A second contender for a replacement energy source is genetic engineering which hopefully will engineer living organisms, bacteria probably, that can use sunlight to produce hydrogen or some hydrocarbon fuel. Craig Ventner, founder of Synthetic Genomics, claimed about five years ago to have prototype power production plants using bacteria to produce fuel but the scale is still very small and there are problems with maintaining a suitable environment for the organisms to survive for suitably long periods of time. Again, work in progress and it's anyone's guess if it will succeed. But he's not been making any great claims of late.

A third is a Hydrogen fuel economy. Hydrogen has powered airships in the 1920's and space rockets since the 1960's but is still too expensive for general use (three times the cost of petrol and a hydrogen car would cost twice as much as a petrol car). There are also issues with storage as it need to be liquefied to get the bulk down. But it's by far the most abundant element in the universe so is not in short supply, it's all a matter of technology and economics.

Vast sums of money have been invested in these technologies so it's not for lack of effort that we haven't succeeded. After all, the financial rewards awaiting a success in any form of alternative are staggering.

Part of the problem is that policies are dictated by what wins votes and providing the levels of heavily subsidised investment in renewables or other alternatives while fossils can still provide affordable energy does not go down well with the electorate. Communist China of course is the exception as it can plan many years ahead without having to forever look over its shoulder to the next election. (But, sadly, China has vast coal reserves, which it will continue to use for a long time yet). At the other end of the spectrum we have  the USA as a prime example of a short term, dollar fixated approach,  and the coming boom in fracked gas will mean that they will carry on being the planet's highest energy consumers.

And there is of course always the possibility that something new, something that nobody has thought of, will pop up to save the day. Human ingenuity should certainly never be underestimated.


But if a replacement for fossil fuels isn't forthcoming in the near future it's interesting to speculate on the likely scenario.

A composite curve showing the decline of various energy sources is shown below. Details of how the individual fuel projections were arrived at can be found at the end of this blog [1]. They are of course estimates but the general trend is not in doubt, the exact timing and depth of depletion are the unknowns. To complicate matters, new fossil reserves keep being found and reserves that were deemed unprofitable will one day become profitable as energy prices rise. The expectation is that fossil fuels will be around for centuries to come. Which nations will be able to afford them is another matter.

Past and future energy resources
The concept of Carrying Capacity also has to be considered, this being the number of individuals in a group that can be sustained indefinitely by available resources. The proposition is that because of the energy bonanza afforded by fossil fuels we have overshot the real Carrying Capacity of the planet and have been increasing our population on the back of cheap energy. Modern food production is highly mechanised therefore highly energy dependant and getting the high yields we now need has also necessitated the use of fertilisers, the production of which also takes significant energy. The prediction then is that if an energy crash comes it will not be possible to support the present population. Instead it will fall down  to the prevailing Carrying Capacity. However because of our high energy habit and high population growth rate we have significantly degraded the Carrying Capacity by pollution, global warming, water table depletion, deforestation, over-fishing, soil erosion ...... For this reason the crash, if and when it comes, will be more severe than it would have been, had we not had the bonus of fossil fuels.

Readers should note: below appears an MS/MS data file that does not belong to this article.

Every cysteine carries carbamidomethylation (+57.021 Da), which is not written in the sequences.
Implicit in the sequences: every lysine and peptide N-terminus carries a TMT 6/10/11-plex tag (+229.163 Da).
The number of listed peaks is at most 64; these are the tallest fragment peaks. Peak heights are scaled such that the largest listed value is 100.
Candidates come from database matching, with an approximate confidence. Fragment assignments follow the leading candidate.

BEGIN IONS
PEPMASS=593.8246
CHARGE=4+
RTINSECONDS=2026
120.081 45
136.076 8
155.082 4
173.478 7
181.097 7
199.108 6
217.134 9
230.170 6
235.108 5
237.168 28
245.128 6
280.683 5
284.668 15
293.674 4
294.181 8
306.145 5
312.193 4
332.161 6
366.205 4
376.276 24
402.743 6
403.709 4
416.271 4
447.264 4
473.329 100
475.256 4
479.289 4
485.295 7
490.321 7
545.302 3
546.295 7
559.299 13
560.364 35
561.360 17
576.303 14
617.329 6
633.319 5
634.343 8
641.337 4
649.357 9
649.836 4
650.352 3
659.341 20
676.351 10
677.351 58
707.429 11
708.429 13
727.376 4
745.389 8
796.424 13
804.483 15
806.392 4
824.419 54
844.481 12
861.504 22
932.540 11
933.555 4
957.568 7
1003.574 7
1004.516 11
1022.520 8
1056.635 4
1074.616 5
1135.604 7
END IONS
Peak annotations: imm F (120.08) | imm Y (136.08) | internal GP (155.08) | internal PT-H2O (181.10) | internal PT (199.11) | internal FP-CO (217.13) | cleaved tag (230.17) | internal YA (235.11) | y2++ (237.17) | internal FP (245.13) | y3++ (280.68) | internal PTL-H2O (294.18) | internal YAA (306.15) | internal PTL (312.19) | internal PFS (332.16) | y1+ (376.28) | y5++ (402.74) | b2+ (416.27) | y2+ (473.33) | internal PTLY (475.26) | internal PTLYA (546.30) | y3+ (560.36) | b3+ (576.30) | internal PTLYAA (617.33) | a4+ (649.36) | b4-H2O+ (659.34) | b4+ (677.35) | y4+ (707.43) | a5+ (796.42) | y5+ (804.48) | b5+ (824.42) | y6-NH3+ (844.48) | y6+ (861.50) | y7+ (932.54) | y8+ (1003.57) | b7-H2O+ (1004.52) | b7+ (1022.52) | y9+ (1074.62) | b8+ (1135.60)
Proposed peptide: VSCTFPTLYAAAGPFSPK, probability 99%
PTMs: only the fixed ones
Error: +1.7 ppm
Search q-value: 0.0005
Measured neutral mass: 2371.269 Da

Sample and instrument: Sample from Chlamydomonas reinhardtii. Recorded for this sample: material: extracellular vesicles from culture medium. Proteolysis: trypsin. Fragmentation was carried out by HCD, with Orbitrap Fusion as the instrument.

Population explodes then falls back - but to a lower level because of environmental degradation

The curve below is one prediction [1] for population decline as a result of the energy shortfall.
The timescales are of course a guesstimate but in a sense that's not the important issue, the issue is the scenario, a frighteningly rapid drop in population, partly planned as people see the writing on the wall, but also in all likelihood brought about by starvation, resource wars and disease.

A suggested population curve for the next few hundred years

The benefits brought our way by the availability of fossil fuel energy could well turn out to be a mixed blessing. The longer cheap fossil fuels last the longer we will live on borrowed time and the harder will be our fall. The scenario presented in the above curves may not happen of course, but the very fact that's it's even a possibility should bring home the fact that we are playing a very dangerous game.


One way to avoid this gruesome scenario is to live within our means by drastically reducing population size and voluntarily reducing energy consumption. Likely? I think not.


The above blog  follows on from a talk for the local U3A Science & Technology group on the link between Humankind and the Sun. (How the Sun has brought about life on Earth and how it will eventually terminate life on Earth. But in the meantime it is the only energy source we can use without causing major long term problems of planetary overheating. ) The link between energy and population was inspired by ideas from and the curves shown above are from Paul Chefurka's various papers (and used with permission). 

reference sites & books
1. - ideas on the energy/population link
2. - global warming basics
3. Molecules at an Exhibition - a book on chemistry by John Emsley

Geo Meadows, August 2014